Top employees at the San Diego County Office of Education have been allowed to avoid reporting gifts despite a California law that is supposed to ensure that the public can peek at who is paying for meals, handing out baseball tickets or giving other gifts to influential government employees.
The office has allowed employees to report their income without revealing gifts, an exception that could obscure important information about who is wining and dining public officials. California law says that gifts are income, no different than the other earnings that top employees already must report on annual statements of economic interests.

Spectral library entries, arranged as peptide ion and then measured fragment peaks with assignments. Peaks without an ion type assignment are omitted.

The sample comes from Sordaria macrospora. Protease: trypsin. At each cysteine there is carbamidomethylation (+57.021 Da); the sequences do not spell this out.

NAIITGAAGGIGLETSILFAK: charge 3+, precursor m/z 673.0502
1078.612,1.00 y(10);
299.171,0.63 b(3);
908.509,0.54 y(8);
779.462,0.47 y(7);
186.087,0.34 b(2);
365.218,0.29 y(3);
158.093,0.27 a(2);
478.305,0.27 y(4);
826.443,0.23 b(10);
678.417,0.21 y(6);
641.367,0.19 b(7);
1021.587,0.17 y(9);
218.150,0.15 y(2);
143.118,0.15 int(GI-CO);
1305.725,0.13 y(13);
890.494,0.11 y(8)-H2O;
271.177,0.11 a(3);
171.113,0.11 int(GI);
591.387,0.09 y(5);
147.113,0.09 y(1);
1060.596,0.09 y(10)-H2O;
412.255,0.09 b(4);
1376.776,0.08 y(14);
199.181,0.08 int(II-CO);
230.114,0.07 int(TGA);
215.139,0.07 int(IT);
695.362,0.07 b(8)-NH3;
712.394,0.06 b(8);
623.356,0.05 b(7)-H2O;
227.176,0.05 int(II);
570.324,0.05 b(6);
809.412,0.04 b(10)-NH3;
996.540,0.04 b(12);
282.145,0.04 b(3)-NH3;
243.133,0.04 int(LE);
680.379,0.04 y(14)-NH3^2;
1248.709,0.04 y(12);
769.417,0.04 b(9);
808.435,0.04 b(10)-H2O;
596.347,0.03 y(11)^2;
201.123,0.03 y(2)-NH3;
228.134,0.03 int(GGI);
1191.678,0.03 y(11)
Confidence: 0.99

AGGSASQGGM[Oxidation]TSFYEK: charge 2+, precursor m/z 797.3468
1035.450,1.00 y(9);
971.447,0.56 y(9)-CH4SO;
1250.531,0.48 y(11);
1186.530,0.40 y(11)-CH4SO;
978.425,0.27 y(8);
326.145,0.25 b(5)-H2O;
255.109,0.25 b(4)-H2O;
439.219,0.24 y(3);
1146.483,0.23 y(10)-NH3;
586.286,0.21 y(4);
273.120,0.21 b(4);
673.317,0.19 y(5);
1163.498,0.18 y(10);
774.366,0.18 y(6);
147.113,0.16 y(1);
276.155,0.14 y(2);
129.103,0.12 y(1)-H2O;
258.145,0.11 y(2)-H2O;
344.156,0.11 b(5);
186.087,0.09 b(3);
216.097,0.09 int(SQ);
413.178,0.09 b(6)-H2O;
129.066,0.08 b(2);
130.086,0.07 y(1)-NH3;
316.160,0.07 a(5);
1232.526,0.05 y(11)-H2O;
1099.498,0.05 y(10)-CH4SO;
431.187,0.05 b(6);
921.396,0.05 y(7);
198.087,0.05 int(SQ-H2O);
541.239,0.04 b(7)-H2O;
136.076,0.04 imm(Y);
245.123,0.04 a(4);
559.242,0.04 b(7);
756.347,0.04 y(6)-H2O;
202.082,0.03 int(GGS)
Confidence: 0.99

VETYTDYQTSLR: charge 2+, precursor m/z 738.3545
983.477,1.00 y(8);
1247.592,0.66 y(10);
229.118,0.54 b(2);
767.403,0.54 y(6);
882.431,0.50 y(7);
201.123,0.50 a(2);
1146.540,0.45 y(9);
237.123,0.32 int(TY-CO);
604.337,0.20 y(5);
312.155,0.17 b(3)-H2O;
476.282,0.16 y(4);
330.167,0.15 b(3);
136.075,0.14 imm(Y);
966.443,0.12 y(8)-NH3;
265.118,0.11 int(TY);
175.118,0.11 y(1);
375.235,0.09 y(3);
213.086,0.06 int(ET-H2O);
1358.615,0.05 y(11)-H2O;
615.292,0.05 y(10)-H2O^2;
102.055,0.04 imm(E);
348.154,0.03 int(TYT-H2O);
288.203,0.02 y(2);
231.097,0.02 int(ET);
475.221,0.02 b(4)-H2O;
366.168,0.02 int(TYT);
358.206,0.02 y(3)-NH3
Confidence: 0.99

The Fair Political Practices Commission urged the County Office of Education to change its guidelines after being alerted to the issue by voiceofsandiego.org earlier this month. Depending on how long the office has failed to report gifts, its employees may need to report gifts they received years ago. Office spokesman Jim Esterbrooks said the agency is updating its guidelines to comply.
Gifts have played a role in a contentious lawsuit filed by a former employee that alleges free meals contributed to a “culture of corruption” at the agency that steered County Office of Education business to specific law firms.